Though, I will now claim otherwise by saying that I'm reasonably confident that bats did not branch off into another different organism.

But, you can't base your argument on what I don't know: you have to base it on what you do know.

-----

Calypsis4 writes:

All you are talking about are identified by everyone as bats.

And I just got done telling Archangel why I think this is a meaningless observation. You obviously missed it, so I'll attach it here:

Bluejay writes:

Onychonycteris is related to such animals as Pipistrellus pipistrellus (the common pipistrelle bat) and Dyacopterus brooksi (the Brooks' Dyak fruit bat). The exact nature of the relationship, and of its relationship to any other organisms, is not well understood.

That is the proper statement of the evolutionist viewpoint. As a creationist, you will insist that this means Onychonycteris is a member of the "bat" kind. But, as soon as you begin arguing that our calling it a "bat" somehow supports creationism, you are only arguing semantics.

What if all scientists in the world agreed to call Onychonycteris something other than "bat"? What would your argument be then?

Source: Message 362

And, from the message you responded to:

Bluejay writes:

I said that "species" and "kinds" categories are used as means to facilitate communication and understanding among scientists, and not as a device for explaining perfect evolutionary relationships.

Source: Message 373

Will you please now explain to me (and to everyone else) why you think everybody identifying Onychonycteris as a "bat" is a meaningful observation, rather than assert, once again, that it is so.


-Bluejay (a.k.a. Mantis, Thylacosmilus)

Darwin loves you.


This message is a reply to:
 Message 390 by Calypsis4, posted 10-04-2009 1:23 PM Calypsis4 has replied

Replies to this message:
 Message 399 by Calypsis4, posted 10-04-2009 3:04 PM Blue Jay has taken no action

Blue Jay
Member (Idle past 1968 days)
Posts: 2843
From: You couldn't pronounce it with your mouthparts
Joined: 02-04-2008


(3)
Message 408 of 416 (528154)
10-04-2009 8:27 PM


Kinds
I share the frustration of most others on this thread in trying to explain the point to Calypsis4. Let me add a simple summation here.

Calypsis claimed that I can't produce evidence of any change from organism to organism. I told him that I have seen many changes along genealogical lines, and showed him that greater changes between larger groups of organisms fit a hereditary, genealogical explanation.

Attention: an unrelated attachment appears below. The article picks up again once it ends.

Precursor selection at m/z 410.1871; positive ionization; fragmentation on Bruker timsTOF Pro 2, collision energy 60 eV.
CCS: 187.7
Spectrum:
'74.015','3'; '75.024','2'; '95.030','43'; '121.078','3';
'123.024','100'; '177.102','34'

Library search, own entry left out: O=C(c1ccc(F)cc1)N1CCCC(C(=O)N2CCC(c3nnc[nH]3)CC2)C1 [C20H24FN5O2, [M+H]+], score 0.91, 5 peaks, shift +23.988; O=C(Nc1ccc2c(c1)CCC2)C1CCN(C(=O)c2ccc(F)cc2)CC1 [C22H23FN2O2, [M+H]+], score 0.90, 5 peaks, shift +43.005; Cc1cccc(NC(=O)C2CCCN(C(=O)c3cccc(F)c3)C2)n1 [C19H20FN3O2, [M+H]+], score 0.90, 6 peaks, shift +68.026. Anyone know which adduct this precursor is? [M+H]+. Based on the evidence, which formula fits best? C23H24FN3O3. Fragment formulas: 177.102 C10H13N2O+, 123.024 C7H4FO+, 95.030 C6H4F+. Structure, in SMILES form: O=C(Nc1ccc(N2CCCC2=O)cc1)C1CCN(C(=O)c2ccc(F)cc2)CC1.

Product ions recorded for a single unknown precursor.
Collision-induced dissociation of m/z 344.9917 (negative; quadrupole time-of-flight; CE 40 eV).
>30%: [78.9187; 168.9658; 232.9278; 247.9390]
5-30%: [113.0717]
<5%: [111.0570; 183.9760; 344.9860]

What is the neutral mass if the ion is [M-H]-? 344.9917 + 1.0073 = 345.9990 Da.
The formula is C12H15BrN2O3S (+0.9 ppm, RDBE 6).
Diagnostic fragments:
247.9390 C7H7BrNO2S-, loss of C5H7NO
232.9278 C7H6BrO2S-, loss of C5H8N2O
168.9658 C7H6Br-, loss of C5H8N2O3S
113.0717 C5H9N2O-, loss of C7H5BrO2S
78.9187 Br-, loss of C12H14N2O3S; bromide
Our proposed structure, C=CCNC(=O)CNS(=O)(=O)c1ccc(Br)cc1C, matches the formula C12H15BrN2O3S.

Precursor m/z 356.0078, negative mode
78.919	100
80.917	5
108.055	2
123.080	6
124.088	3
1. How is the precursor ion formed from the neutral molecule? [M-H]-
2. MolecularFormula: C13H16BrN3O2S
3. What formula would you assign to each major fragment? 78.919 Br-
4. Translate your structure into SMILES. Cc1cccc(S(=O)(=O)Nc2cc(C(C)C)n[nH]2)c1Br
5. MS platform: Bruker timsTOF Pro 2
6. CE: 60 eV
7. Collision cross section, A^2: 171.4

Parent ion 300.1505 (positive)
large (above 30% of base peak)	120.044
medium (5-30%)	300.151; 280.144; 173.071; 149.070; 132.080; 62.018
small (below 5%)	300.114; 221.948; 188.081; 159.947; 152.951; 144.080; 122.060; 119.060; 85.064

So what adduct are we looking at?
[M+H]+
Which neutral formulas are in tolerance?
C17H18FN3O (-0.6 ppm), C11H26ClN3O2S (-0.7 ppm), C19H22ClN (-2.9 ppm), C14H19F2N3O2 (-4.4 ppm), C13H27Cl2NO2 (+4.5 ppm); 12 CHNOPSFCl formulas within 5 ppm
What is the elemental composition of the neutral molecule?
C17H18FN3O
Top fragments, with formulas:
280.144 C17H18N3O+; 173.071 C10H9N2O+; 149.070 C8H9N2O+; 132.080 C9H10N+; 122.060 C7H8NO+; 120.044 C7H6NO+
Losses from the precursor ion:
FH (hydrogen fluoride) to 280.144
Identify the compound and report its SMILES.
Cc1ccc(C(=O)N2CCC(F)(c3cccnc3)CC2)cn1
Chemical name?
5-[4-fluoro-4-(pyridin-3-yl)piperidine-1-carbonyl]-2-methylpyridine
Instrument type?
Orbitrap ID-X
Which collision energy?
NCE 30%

Here was the response:

Calypsis4 writes:

Hmm. Were you humans during that change? Are you still human?

This has been the level of his and Archangel's contribution on this and other threads since their separate arrivals. Even if I could argue that I am somehow a different type of organism from my parents, he could still make his argument by simply sliding his criteria back a notch.

But, there is a disconcerting level of subjectivity involved, as well. It seems, the more distantly related an organism is to humans, the broader the “kinds” get. We have heard, on this one thread, arguments that humans (an individual species) are a distinct “kind,” that equids (a Linnaean family) are a distinct “kind,” that dragonflies (a Linnaean order) are a distinct “kind,” and that birds (a Linnaean class) are a distinct “kind.” I think there was even a Linnaean genus in there somewhere.

It seems that any artificial grouping of organisms can be a “kind,” no matter the diversity within the group. Calypsis has no problem referring to a “bat” kind, a “scorpionfly” kind or a “clubtail dragonfly” kind, even though these groups comprise hundreds of distinct species that a semi-professional taxonomist or entomologist can recognize! It's nothing more than shear ignorance that makes a creationist say two bats or two dragonflies are identical when anyone who's had a general entomology course in college can see that they are not.

One can draw distinctions at whatever level one wants, based on whatever features or reasoning one cares to use. And, Calypsis has shown us that one can draw distinctions at literally every possible level simultaneously for pretty much no reason at all. What does this mean? It means that creationists accept evolution between species of equids, families of bats and orders of birds, doesn’t it?

So, why do some kinds allow greater amounts of evolution than others?


-Bluejay (a.k.a. Mantis, Thylacosmilus)

Darwin loves you.